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27 July 2004 OLC: a signal conditioning and calibration technique for magnetoelastic sensors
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Abstract
Magnetoelastic materials used as sensors are obtaining an increasing interest in the last few years. The magnetoelastic wave resonance frequency is the sensitive parameter generally measured to obtain key information on the magnetoelastic material; nevertheless, it was shown that also the amplitude of the magnetoelastic wave, stimulated at a frequency close to the sensor core resonance frequency (pseudo-resonance), is very sensitive to measure magnetic fields. By basing on that characteristic, both parameters, "pseudo-resonance" amplitude and resonance frequency, could be used as the "sensitive parameter" in no-contact vibration sensors or stress, flux and magnetic field sensors. In a previous paper the authors proposed a signal condition technique for magnetoelastic elements, and used it for no-contact vibration and displacement measurements. The measurements, even though had a good linearity and low distortion, comparable to that of traditional devices (LVDT or accelerometer), had a too poor repeatability, due to a time-varying behavior of the sensor magnetoelastic core. This paper proposes an On-Line self-Calibration technique for magnetoelastic sensors, OLC, that solves the repeatability problem by improving the sensor accuracy of about one order of magnitude. No external reference sensor is used, but just an easy to obtain reference stimulus. A tuning procedure is then shown, able to put the sensor into a repeatable, time-invariant status, by acting on a static polarization magnetic field. Finally, the proposed technique is applied for no-contact vibration measurements. Results are presented, comparing them with the case of no OLC applied.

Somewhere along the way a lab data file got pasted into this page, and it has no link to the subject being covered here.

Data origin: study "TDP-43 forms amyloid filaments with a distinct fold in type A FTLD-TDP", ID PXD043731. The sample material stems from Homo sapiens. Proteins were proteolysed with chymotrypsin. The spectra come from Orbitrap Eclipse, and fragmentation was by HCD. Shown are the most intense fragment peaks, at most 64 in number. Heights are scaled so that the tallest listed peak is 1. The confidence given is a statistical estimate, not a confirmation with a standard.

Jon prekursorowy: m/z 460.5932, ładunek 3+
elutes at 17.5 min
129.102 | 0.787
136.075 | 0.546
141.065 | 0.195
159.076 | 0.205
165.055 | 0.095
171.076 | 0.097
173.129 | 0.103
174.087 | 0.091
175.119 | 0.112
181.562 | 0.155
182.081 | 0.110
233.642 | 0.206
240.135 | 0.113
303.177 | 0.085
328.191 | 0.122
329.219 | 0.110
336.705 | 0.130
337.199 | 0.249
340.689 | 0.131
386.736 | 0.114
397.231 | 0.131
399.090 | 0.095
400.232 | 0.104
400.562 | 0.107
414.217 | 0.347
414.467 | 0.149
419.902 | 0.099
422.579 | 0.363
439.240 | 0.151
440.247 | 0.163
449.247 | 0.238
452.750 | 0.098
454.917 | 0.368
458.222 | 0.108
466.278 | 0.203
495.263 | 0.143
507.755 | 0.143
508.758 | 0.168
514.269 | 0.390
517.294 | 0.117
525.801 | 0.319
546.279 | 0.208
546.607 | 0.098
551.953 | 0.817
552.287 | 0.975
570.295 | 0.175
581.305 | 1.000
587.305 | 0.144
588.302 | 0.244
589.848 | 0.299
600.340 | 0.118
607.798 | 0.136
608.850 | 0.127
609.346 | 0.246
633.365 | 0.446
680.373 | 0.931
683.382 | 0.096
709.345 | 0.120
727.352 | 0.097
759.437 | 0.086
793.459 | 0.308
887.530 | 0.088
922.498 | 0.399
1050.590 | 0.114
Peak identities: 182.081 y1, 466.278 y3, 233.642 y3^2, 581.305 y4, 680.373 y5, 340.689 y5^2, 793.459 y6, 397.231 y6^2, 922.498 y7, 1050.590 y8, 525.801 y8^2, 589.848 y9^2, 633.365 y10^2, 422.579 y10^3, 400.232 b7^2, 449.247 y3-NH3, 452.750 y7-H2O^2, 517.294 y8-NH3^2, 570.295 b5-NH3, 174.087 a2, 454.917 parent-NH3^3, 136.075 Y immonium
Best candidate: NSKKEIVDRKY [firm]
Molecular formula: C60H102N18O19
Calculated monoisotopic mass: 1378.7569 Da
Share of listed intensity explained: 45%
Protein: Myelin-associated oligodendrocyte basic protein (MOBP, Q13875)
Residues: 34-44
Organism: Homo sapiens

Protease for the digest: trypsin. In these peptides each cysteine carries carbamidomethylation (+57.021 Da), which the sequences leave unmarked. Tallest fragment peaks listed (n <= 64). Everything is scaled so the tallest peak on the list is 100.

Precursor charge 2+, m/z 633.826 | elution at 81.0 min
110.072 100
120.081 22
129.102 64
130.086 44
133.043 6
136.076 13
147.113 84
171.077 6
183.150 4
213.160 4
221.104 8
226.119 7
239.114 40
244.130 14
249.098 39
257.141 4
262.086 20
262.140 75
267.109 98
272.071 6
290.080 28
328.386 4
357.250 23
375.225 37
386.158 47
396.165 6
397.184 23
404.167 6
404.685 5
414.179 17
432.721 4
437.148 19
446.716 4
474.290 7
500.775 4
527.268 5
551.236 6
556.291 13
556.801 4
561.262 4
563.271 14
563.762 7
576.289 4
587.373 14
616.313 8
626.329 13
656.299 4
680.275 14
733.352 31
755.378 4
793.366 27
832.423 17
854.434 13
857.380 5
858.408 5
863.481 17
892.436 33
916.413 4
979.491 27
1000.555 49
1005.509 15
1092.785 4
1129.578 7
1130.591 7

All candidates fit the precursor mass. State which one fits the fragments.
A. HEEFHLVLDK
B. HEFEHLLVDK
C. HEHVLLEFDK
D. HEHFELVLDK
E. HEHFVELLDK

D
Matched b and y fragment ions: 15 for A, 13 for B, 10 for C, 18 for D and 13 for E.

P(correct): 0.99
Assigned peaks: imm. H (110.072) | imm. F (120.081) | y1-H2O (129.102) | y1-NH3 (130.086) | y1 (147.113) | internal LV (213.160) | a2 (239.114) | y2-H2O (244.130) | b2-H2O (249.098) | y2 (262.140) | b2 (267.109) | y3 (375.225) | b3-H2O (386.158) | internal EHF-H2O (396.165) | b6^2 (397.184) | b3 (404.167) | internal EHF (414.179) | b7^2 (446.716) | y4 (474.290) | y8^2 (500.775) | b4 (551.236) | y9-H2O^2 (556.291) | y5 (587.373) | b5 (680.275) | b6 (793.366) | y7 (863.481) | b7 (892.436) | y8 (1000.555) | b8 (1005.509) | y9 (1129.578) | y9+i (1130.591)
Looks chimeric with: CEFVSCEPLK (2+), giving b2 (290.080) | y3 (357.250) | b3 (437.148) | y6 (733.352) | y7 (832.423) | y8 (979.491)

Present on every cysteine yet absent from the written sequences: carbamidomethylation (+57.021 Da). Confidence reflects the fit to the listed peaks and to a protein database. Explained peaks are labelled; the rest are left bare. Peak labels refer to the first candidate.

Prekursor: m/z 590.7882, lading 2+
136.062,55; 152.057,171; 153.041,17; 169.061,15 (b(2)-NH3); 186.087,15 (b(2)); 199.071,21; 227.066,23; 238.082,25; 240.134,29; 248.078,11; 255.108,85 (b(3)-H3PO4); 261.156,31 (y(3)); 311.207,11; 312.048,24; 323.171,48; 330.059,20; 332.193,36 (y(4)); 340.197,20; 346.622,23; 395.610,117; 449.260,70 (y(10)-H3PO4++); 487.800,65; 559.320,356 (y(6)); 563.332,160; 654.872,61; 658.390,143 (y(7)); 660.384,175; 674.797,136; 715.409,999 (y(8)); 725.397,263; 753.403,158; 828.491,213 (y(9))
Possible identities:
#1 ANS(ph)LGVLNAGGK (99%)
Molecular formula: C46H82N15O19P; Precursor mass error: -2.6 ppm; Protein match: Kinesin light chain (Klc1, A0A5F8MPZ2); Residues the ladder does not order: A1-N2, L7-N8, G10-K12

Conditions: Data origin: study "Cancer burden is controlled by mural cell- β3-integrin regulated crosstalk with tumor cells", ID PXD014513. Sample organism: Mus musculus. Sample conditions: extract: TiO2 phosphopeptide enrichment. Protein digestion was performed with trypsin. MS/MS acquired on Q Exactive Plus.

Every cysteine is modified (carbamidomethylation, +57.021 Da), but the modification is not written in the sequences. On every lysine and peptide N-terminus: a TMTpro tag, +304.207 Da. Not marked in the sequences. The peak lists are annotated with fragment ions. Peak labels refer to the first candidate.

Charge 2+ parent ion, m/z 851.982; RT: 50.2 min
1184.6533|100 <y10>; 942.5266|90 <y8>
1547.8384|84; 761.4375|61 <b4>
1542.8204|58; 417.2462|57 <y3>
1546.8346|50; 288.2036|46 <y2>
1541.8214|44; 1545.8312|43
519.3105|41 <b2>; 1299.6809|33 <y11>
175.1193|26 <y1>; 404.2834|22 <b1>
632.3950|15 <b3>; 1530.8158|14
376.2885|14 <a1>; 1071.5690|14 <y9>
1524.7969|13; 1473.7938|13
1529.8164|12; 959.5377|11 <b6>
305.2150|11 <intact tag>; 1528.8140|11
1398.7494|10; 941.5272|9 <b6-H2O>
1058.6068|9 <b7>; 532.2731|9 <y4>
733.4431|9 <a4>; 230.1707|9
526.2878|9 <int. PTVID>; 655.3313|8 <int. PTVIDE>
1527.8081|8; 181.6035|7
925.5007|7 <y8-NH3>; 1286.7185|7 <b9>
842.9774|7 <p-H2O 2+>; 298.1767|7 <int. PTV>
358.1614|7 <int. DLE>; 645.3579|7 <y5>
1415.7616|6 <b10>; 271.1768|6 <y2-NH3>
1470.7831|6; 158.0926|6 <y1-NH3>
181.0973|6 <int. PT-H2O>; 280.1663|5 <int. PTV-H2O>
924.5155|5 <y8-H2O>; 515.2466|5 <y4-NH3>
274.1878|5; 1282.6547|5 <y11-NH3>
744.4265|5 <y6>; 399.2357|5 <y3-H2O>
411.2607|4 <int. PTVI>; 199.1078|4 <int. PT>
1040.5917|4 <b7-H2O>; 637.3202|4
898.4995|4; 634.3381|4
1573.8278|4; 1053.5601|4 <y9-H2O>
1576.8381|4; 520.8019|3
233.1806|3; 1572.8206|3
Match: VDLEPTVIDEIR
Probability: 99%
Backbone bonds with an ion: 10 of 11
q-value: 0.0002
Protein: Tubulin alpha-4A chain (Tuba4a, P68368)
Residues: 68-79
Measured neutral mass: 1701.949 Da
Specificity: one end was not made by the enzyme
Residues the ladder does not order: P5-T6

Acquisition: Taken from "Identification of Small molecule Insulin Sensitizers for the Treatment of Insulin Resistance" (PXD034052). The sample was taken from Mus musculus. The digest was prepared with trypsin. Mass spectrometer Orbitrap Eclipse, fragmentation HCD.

© (2004) COPYRIGHT Society of Photo-Optical Instrumentation Engineers (SPIE). Downloading of the abstract is permitted for personal use only.
Romualdo Sorrentino "OLC: a signal conditioning and calibration technique for magnetoelastic sensors", Proc. SPIE 5384, Smart Structures and Materials 2004: Smart Sensor Technology and Measurement Systems, (27 July 2004); https://doi.org/10.1117/12.539547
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